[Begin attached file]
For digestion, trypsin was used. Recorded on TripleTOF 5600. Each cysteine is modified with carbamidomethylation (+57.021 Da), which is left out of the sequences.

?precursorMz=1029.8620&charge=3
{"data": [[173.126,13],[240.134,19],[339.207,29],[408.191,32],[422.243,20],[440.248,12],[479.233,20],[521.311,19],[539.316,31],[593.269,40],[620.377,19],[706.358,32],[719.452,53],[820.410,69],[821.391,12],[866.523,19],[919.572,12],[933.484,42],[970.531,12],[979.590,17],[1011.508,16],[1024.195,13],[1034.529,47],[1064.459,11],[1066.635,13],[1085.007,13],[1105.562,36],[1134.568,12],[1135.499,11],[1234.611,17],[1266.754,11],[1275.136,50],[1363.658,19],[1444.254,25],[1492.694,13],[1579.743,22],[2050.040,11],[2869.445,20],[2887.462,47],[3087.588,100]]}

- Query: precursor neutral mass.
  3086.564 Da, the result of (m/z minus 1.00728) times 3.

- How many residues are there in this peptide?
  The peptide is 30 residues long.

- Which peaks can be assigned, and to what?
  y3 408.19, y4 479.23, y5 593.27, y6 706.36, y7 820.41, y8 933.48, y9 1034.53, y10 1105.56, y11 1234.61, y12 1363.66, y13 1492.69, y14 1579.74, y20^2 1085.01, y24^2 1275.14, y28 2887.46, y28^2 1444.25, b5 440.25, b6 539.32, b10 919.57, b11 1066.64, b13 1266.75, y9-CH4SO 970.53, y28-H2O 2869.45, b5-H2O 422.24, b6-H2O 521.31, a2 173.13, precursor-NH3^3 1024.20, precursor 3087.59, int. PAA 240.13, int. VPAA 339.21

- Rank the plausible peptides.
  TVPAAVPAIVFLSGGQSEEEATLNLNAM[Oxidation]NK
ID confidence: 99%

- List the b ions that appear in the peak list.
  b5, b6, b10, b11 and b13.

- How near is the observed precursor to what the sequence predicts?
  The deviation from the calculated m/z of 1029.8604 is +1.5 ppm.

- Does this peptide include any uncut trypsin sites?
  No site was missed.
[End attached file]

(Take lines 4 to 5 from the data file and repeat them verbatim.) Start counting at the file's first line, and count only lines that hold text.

- Query: precursor neutral mass.
  3086.564 Da, the result of (m/z minus 1.00728) times 3.